The U.S. Judicial Panel on Multidistrict Litigation (JPML) will consider a motion to centralize all federally-filed product liability claims involving allegedly defective 3M Combat Arms Earplugs during its March 28th Hearing Session in Washington, D.C.
According to a February 13th Order, Oral Arguments will begin at 9:30 a.m. in Ceremonial Courtroom No. 20, located on the 6th floor of the Barrett Prettyman United States Courthouse.
Presenting attorneys are to appear at 8:00 a.m.
3M Combat Arms Earplugs, Version 2, (CAEv2) were standard issue for all United States military personnel serving in Afghanistan, Iraq, and other combat zones from 2002 through 2015.
Known as duel-ended, attenuated earplugs, CAEv2’s yellow end protecting the eardrum from explosions and other damaging concussive sounds, while allowing the user to hear commands and normal conversations. The olive end blocked all sounds in the manner of a traditional earplug.
CAEv2 were initially marketed by Aearo Technologies, Inc., which won an exclusive contract to provide earplugs to the U.S. Defense Logistics Agency in 2003. The Minnesota-based 3M Company acquired Aearo Technologies and its military earplugs contract in 2008.
Last July, the 3M Company agreed to pay $9.1 million to resolve allegations that it knowingly supplied defective Combat Arms Earplugs to the United States military for more than decade.
The case was initially filed in 2016 by a 3M competitor under the whistleblower provisions of the False Claims Act. Those provisions allow private individuals and entities to sue federal contractors that have allegedly committed fraud against the United States Government. The allegations were made public in 2018, when the U.S. Department of Justice (DOJ) intervened in the case.
Among other things, the whistleblower lawsuit alleged CAEv2 were too short to fit properly and could loosen in certain individuals. However, the loosening was imperceptible to users, placing them at risk for hearing loss and other hearing-related impairments. The complaint further asserted that Aero Technologies was aware of this defect by 2000, but manipulated test results and falsely certified that CAEv2 met military standards when it applied for the federal contract in 2003.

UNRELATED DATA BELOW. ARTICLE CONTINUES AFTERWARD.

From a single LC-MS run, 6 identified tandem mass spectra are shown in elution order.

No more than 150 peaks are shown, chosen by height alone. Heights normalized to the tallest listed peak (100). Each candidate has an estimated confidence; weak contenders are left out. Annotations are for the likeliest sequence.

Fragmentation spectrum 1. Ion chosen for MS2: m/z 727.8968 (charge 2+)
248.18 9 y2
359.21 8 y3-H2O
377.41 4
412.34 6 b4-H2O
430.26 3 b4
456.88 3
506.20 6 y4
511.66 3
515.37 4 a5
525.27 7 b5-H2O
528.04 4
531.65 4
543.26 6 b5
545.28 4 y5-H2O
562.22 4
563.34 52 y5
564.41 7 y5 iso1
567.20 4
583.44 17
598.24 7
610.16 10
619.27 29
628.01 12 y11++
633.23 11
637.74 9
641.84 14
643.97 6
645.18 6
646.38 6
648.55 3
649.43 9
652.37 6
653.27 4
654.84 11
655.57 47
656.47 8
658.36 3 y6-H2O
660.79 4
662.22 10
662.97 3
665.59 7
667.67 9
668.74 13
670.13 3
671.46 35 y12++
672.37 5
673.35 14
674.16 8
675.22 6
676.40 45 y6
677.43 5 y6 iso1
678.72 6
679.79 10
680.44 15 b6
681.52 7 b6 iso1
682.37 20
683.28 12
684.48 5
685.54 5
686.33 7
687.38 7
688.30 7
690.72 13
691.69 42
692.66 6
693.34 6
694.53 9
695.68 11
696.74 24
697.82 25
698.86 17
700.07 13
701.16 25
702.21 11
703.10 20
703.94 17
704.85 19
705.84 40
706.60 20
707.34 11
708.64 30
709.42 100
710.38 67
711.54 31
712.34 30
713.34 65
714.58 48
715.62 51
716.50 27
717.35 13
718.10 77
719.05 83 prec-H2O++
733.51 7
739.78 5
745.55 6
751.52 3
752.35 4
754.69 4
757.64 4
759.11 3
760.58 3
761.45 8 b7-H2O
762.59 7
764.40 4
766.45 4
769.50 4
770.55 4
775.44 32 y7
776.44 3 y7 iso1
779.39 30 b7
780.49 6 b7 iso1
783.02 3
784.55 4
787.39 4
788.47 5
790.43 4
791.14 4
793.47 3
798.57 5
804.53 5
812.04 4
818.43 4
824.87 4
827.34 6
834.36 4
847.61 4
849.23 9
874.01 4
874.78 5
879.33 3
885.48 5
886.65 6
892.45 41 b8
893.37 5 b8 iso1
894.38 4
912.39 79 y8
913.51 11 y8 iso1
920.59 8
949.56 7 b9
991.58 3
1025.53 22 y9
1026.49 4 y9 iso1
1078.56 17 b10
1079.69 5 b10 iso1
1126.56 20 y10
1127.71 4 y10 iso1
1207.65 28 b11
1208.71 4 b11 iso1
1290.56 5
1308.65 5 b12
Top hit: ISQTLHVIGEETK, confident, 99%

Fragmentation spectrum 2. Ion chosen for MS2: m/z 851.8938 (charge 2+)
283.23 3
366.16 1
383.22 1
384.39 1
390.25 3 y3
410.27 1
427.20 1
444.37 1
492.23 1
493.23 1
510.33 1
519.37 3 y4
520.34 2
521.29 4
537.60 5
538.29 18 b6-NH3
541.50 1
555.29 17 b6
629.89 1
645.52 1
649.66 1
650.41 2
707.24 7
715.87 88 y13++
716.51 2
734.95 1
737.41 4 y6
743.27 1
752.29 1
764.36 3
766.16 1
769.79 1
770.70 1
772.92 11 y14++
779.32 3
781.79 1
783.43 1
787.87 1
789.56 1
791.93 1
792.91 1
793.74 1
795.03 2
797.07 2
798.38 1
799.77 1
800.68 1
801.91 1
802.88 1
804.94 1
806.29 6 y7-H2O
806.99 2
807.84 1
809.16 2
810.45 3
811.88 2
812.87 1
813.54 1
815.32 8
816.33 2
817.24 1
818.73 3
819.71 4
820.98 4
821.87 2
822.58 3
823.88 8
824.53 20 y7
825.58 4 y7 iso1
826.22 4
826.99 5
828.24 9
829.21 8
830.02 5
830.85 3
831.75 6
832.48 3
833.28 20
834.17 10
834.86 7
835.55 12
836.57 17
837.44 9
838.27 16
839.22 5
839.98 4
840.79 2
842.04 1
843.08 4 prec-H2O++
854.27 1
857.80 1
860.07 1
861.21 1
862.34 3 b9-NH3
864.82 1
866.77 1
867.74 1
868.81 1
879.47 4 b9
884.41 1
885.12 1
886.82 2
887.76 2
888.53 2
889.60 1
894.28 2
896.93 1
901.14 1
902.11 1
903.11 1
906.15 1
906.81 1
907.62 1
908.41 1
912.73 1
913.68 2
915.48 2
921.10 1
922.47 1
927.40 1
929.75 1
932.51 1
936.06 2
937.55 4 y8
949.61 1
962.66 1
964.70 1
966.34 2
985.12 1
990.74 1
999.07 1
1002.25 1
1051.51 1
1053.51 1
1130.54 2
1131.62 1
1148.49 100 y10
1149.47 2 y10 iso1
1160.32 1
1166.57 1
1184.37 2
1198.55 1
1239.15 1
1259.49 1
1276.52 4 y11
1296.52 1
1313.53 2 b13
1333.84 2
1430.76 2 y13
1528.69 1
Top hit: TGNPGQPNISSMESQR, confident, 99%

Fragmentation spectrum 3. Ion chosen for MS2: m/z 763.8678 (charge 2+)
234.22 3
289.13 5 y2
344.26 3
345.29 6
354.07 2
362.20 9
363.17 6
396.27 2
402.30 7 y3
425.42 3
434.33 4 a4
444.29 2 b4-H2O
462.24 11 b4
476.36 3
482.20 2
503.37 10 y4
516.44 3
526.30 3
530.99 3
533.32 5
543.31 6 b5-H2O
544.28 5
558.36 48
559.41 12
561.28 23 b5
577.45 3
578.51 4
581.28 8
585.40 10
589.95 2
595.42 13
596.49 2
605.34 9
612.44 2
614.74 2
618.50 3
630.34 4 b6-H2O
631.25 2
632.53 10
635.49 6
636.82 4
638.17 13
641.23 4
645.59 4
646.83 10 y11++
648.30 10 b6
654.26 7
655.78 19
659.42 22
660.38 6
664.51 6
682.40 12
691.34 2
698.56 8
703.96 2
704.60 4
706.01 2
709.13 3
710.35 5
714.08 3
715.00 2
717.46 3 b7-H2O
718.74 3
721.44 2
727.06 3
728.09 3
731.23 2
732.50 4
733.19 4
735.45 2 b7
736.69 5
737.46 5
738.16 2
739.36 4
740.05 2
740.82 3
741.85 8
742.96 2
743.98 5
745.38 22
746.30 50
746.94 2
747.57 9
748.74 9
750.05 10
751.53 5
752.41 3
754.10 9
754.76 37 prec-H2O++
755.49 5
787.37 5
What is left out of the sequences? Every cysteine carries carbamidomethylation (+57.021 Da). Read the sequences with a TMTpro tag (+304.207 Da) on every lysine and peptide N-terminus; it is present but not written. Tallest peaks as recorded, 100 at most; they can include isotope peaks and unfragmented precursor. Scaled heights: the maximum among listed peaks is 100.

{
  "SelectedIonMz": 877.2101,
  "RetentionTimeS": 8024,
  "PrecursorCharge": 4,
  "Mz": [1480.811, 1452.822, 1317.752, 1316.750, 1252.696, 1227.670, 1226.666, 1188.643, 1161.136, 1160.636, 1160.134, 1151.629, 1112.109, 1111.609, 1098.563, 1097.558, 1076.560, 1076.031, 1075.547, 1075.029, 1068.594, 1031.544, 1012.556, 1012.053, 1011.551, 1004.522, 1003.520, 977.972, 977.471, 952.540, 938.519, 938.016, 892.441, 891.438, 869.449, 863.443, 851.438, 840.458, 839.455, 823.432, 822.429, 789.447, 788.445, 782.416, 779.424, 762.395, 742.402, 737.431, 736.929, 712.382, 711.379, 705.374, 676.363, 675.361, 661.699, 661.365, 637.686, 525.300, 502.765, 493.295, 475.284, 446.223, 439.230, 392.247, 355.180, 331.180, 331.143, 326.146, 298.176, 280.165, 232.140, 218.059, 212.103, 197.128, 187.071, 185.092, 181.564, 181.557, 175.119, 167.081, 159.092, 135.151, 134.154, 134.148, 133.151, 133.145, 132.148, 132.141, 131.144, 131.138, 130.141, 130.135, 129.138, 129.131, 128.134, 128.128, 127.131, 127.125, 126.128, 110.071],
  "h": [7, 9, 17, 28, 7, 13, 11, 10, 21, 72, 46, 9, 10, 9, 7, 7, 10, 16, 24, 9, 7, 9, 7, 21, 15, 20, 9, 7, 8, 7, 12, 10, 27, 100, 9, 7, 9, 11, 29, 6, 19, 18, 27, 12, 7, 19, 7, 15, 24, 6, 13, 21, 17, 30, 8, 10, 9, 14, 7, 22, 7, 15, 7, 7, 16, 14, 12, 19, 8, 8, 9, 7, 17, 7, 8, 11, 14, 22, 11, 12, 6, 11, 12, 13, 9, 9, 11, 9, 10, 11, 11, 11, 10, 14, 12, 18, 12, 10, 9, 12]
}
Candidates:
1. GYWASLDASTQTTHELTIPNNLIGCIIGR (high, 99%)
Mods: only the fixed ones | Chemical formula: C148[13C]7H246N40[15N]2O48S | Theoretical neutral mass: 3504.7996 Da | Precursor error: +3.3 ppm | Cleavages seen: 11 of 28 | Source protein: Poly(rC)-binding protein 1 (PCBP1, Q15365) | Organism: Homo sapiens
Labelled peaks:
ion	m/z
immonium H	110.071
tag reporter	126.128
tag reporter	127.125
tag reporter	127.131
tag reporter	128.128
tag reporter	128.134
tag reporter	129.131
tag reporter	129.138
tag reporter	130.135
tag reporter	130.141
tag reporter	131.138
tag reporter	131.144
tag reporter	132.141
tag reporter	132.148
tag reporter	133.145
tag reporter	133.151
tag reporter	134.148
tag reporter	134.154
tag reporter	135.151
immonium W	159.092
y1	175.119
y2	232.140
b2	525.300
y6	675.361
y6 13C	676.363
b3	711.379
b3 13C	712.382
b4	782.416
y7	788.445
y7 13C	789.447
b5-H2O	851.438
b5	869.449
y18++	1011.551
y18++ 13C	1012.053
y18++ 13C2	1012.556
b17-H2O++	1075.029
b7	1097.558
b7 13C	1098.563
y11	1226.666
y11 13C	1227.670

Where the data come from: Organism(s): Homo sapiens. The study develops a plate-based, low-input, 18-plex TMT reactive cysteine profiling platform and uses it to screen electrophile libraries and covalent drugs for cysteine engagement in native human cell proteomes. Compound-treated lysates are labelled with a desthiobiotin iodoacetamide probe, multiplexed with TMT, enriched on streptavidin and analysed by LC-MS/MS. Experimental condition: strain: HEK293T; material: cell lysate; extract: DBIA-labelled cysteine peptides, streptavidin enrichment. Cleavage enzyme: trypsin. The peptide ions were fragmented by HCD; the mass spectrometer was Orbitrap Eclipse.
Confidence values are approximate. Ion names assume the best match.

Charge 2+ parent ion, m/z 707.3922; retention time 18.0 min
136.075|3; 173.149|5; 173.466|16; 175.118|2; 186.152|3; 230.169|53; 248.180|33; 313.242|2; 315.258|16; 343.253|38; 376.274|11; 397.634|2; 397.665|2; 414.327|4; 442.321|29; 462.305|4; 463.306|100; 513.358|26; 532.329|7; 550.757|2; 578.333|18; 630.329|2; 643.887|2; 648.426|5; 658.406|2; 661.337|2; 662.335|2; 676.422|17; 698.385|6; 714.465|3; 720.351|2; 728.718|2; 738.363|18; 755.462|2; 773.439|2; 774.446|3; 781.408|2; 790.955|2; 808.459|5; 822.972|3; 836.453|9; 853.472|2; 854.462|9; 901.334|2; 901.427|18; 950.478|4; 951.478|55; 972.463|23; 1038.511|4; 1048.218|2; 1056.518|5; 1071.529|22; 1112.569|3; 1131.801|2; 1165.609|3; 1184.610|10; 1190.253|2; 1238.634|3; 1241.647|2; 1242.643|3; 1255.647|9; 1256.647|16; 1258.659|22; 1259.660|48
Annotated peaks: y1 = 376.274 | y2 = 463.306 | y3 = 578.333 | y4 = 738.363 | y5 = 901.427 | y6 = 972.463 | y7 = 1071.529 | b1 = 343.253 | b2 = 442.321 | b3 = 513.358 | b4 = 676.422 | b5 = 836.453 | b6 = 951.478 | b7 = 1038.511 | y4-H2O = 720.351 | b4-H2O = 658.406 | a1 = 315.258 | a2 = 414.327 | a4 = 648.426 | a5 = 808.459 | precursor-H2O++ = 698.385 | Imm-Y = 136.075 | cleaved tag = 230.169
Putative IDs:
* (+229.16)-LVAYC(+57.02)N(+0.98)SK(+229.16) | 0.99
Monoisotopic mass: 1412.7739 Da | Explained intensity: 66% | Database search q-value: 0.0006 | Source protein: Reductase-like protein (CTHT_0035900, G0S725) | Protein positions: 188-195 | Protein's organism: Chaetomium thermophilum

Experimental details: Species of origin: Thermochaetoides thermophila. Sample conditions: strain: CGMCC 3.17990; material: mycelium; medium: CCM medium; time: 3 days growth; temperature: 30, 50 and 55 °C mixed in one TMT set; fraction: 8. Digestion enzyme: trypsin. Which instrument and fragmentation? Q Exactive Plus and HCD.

The 3M Company did not admit to any wrongdoing.
After the DOJ announced the settlement, many military veterans apparently decided to file individual lawsuits for permanent hearing loss, tinnitus, and other hearing impairments allegedly caused by 3M Combat Arms Earplugs, Version 2.
One of these plaintiffs asked the JPML to centralize the growing federal docket on January 25th. At the time, just 8 case were pending in three federal jurisdictions. The litigation has sine grown to include more than 50 filings, while plaintiffs’ attorney nationwide are reportedly preparing to file thousands of similar claims.
If the JPML does agree to centralize 3M military earplugs claims, all currently pending cases, as well as any filed in the future, will be transferred to a single U.S. District Court. The Panel will appoint one federal judge in that jurisdiction to oversee and coordinate discovery, motion practice, and other pretrial matters. However, each Combat Arms Earplugs lawsuit included in the centralized litigation will retain its individual identity and be judged on its own merits.
At some point, the presiding judge will select several representative lawsuits for bellwether trials. Verdicts in bellwether trials provide insight into how other juries might decide similar claims and often provide a pathway toward a global settlement that resolves the entire litigation.
Any 3M Combat Arms Earplugs lawsuit not resolved in the course of the multidistrict litigation will be returned to its original court of filing for an individual trial.